“I think Brooklyn deserves all this,” said DeKalb Market Hall managing partner Anna Castellani as she guided Brownstoner on a hard-hat tour of the subterranean cafeteria. Beneath the mixed-use behemoth of Downtown Brooklyn’s second City Point tower, a sprawling food market is quickly taking shape.
What is it Brooklyn deserves? Great food.
Castellani, founder of Dumbo’s restaurant and grocery Foragers Market, handpicked the 55 eateries that will soon open outposts in the sprawling 30,000-square-foot space. The Brooklyn native stocks her impressively fresh grocery with food from a 28-acre farm she runs with her husband upstate.
From beloved borough ice creamery Ample Hills to Katz’s Delicatessen’s first venture beyond its original Lower East Side location, the range of vendors also includes Jackson Heights’ Arepa Lady and the just-announced Italian joint Fortina — a Westchester wood-oven establishment. (The sit-down Fortina as well as a Trader Joe’s will share space with the market but are, technically, separate.)
There are hints the decor will be as tasty as the food. The design of the individual stations will be left completely up to the vendors — with one catch. “Everyone’s required to have old fashioned neon,” Castellani said with a smile, noting a personal preference and nostalgia for what she finds to be a dying industry decor.
For the Fulton Landing Seafood Company — a fresh-seafood canteen — their station in DeKalb Market Hall represents the eatery’s first ever permanent location, having previously existed only as a booth at the Brooklyn Night Bazaar.
“I expect everybody to be there,” Fulton Landing partner Jason Lux said of the anticipated crowd at DeKalb. As for his contribution, Fulton Landing will have an open kitchen with a raw bar, so patrons can watch fresh oysters being shucked in front of them. The seafood station will offer Steve’s Authentic Key Lime Pies for dessert. A frozen virgin cocktail is in the works.
As for Lux’s station design, he’s keeping that under wraps, only hinting to Brownstoner that it will involve, “black iron and clean white lines.”
For vendor Bun-Ker — famous for being a “wormhole to Central Vietnam,” as one Yelp reviewer aptly put it — their station at DeKalb Market will represent a first venture into Brooklyn from the restaurant’s current Ridgewood space. It’s certainly a step up in terms of accessibility for patrons: Getting to the original outpost involves either taking a bus or hoofing it from the Jefferson Street L station.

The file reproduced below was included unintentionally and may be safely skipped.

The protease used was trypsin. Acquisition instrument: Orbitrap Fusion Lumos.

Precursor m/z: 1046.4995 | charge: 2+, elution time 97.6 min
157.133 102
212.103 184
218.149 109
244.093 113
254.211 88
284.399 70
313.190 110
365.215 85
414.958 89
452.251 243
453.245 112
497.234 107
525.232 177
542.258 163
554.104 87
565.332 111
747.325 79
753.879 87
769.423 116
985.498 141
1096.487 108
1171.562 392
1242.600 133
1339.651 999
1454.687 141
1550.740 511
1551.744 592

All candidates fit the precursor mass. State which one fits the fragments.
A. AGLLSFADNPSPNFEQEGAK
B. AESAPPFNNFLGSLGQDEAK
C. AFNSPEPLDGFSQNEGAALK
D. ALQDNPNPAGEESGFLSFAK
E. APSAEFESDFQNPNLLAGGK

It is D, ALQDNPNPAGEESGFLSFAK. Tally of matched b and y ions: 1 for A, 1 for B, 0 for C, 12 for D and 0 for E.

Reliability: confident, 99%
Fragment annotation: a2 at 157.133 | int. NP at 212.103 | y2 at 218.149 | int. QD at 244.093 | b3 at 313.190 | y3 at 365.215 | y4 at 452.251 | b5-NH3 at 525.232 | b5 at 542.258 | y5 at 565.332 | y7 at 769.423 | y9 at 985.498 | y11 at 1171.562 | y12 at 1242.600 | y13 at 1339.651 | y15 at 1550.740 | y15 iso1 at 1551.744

Bun-Ker’s DeKalb menu will include banh mi, Vietnamese-style ice coffee, shiso limeade, watermelon cucumber goji berry juice, fresh pressed sugarcane, and soft serve ice cream in traditional flavors like black sesame and green tea. And the prices will be the same or slightly lower than at the current restaurant, according to chef and owner Jimmy Tu.
In addition to the variety of vendors, the food hall will also have plenty of late-night and family programming, and its own entrance to the DeKalb subway, which includes the B, D, N, Q, and R lines.
As with City Point itself, DeKalb Market Hall will certainly make an impact on opening, now scheduled for this fall. In addition to supplying the area with a behemoth food destination, City Point will also add over 600,000 square feet of retail, a public green space the size of Bryant Park’s lawn (above an underground parking garage containing 650 spots) and 1,280 residential units.
Castellani anticipates that, as a result of the development, the area will go, “from zero to a million people.”
Castellani, who grew up just blocks away on Livingston Street, feels as though City Point will truly benefit the community, noting that the area is becoming more and more residential — indeed, the former Albee Square Mall buildings on the site of City Point had only a total of 50 residential units, according to Castellani. (For four years following the demolition of Albee Square Mall, the site briefly hosted the DeKalb Market, an open air bazaar at which vendors peddled their wares from repurposed shipping containers.)
The Hall will equally serve both the old and new aspects of the nabe, Castellani believes, while maintaining the colorful Brooklyn character she grew up with.
“We’re losing a lot of the personality that was making Brooklyn famous,” she laments, but “DeKalb Market Hall is being built for everybody.”
[Photos by Hannah Frishberg]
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